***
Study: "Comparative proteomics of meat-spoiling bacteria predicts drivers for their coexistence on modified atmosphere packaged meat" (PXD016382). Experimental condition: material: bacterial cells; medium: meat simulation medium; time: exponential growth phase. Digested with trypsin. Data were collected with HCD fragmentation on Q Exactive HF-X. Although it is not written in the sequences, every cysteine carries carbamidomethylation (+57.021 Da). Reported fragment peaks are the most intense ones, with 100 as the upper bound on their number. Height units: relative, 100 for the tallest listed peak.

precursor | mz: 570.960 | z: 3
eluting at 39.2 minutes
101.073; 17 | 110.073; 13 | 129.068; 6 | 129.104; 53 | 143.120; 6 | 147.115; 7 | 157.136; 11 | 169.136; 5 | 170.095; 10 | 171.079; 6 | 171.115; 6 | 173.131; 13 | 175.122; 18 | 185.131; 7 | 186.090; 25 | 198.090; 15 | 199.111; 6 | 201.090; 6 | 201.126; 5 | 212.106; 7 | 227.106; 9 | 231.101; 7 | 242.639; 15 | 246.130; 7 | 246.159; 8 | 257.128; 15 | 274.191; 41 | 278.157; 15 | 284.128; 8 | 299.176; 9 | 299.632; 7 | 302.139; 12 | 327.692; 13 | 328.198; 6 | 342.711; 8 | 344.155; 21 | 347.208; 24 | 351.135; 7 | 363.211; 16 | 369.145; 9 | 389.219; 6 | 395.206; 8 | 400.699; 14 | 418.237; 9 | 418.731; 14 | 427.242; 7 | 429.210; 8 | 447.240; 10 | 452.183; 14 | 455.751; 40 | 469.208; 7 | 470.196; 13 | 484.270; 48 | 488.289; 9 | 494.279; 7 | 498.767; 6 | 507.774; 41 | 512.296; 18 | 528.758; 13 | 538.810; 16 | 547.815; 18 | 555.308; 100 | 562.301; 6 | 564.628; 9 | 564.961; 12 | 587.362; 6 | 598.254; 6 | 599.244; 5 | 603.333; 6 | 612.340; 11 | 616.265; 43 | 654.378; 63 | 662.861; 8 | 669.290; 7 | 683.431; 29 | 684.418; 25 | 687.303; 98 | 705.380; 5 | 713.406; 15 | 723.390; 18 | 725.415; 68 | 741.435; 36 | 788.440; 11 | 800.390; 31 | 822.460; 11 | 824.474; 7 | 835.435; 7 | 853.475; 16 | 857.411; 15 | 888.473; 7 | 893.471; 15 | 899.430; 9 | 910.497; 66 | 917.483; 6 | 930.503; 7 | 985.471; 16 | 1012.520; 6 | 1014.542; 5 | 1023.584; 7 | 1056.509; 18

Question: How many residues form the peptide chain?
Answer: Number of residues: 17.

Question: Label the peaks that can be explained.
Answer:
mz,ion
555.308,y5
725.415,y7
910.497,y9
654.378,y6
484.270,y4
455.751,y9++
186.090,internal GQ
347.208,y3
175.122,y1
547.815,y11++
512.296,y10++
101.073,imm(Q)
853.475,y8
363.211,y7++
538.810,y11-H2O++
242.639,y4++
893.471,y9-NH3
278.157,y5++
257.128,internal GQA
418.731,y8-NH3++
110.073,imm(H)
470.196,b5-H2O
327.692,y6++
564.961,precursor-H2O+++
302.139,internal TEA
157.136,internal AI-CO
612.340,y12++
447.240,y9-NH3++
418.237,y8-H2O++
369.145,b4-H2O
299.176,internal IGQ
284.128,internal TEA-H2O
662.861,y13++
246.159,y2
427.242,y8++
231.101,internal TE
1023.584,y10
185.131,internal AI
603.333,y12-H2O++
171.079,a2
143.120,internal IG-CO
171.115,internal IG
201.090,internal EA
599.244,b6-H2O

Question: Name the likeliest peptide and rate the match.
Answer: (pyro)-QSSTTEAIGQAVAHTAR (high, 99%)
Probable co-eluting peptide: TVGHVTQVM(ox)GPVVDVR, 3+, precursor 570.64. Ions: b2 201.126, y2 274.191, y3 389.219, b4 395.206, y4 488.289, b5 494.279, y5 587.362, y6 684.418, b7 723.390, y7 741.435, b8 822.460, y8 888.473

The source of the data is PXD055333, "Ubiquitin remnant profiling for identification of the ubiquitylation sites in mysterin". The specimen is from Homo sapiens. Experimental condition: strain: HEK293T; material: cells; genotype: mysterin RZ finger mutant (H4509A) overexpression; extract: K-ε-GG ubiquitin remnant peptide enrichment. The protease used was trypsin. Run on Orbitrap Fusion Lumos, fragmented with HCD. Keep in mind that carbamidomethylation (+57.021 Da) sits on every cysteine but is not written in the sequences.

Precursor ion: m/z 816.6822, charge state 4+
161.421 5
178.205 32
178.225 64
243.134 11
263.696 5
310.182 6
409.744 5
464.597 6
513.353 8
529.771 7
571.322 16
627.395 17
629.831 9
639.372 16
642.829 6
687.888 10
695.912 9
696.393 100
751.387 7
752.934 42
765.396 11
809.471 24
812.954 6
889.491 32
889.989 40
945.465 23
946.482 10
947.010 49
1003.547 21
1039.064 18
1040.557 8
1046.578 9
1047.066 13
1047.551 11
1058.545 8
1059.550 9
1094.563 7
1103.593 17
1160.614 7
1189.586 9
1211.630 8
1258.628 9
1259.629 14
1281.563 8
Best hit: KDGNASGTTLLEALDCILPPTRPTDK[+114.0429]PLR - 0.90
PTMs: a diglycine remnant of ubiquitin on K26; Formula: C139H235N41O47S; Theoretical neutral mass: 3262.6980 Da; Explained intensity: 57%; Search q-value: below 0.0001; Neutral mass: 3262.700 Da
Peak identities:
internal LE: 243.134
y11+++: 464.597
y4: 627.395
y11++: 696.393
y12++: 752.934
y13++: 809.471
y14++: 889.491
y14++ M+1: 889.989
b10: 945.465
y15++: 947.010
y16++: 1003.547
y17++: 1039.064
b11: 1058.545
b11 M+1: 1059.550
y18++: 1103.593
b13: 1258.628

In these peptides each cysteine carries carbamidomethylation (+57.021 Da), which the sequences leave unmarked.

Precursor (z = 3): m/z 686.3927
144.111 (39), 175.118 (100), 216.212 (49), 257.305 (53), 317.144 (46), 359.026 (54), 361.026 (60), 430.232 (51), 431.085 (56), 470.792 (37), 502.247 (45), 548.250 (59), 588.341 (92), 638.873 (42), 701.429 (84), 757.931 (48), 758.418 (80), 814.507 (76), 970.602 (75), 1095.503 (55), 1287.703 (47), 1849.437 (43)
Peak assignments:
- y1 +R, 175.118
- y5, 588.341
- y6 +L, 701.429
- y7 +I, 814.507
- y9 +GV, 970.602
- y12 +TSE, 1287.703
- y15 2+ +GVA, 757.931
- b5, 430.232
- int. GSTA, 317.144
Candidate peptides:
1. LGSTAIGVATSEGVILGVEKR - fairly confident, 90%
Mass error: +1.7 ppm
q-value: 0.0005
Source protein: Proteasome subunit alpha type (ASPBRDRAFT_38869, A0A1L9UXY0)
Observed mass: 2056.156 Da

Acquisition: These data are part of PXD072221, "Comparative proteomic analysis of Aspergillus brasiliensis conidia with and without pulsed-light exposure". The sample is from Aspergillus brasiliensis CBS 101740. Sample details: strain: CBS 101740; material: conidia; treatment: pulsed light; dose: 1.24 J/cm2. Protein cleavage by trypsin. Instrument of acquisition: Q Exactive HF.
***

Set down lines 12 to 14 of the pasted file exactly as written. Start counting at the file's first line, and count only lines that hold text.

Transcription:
910.497,y9
654.378,y6
484.270,y4